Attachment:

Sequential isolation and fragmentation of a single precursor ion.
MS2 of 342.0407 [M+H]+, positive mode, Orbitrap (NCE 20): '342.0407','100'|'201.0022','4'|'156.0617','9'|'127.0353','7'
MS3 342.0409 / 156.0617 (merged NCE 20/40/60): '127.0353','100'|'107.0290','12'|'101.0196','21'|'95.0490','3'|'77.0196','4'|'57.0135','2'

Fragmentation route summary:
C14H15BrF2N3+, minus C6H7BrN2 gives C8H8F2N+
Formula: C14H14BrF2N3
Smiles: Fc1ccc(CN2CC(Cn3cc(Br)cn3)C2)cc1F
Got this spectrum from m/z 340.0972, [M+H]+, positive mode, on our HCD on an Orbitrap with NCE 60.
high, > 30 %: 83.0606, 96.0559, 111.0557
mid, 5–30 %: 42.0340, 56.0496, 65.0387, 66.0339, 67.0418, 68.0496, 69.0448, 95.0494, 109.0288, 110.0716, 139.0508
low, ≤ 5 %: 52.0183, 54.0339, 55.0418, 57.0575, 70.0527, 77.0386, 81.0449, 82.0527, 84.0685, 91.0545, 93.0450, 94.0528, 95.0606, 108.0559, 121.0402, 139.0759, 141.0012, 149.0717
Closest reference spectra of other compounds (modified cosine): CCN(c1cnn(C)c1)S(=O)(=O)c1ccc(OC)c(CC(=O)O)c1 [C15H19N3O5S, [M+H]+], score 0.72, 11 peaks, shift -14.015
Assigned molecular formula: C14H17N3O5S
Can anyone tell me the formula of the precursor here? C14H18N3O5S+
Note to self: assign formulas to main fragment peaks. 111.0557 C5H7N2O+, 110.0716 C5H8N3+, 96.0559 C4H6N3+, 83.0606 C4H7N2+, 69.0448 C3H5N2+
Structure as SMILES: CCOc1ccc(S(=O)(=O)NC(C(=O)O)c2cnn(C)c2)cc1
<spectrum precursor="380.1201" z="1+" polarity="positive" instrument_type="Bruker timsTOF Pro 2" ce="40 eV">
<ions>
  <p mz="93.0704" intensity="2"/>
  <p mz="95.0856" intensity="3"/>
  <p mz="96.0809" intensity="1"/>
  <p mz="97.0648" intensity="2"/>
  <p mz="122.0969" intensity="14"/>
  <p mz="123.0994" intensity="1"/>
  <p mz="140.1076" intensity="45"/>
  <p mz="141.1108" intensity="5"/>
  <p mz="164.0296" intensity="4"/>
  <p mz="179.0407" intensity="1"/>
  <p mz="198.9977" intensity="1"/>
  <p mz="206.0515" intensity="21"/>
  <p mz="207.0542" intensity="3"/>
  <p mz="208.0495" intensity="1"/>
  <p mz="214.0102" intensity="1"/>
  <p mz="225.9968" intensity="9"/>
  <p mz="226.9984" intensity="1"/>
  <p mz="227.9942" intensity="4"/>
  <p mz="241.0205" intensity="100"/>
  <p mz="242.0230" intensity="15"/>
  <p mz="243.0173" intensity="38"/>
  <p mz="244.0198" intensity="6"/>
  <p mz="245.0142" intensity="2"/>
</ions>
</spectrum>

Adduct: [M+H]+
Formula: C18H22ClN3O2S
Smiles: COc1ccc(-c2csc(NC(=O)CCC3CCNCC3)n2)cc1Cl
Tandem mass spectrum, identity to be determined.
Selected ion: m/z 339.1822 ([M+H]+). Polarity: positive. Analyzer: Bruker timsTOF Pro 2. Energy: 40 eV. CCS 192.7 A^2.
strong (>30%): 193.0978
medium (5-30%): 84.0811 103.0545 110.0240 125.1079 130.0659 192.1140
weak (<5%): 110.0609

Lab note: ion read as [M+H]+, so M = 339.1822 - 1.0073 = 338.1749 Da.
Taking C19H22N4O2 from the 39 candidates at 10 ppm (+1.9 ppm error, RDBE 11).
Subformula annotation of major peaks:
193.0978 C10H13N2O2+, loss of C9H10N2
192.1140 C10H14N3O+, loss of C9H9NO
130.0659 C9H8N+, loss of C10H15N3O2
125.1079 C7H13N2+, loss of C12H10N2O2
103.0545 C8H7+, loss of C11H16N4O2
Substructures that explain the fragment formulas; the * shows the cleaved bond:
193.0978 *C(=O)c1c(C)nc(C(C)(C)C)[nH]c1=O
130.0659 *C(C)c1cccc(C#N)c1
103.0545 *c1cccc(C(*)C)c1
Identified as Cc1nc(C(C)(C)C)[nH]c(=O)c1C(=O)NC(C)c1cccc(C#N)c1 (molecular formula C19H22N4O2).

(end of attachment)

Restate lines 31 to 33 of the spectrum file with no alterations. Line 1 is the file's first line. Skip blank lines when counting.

  <p mz="207.0542" intensity="3"/>
  <p mz="208.0495" intensity="1"/>
  <p mz="214.0102" intensity="1"/>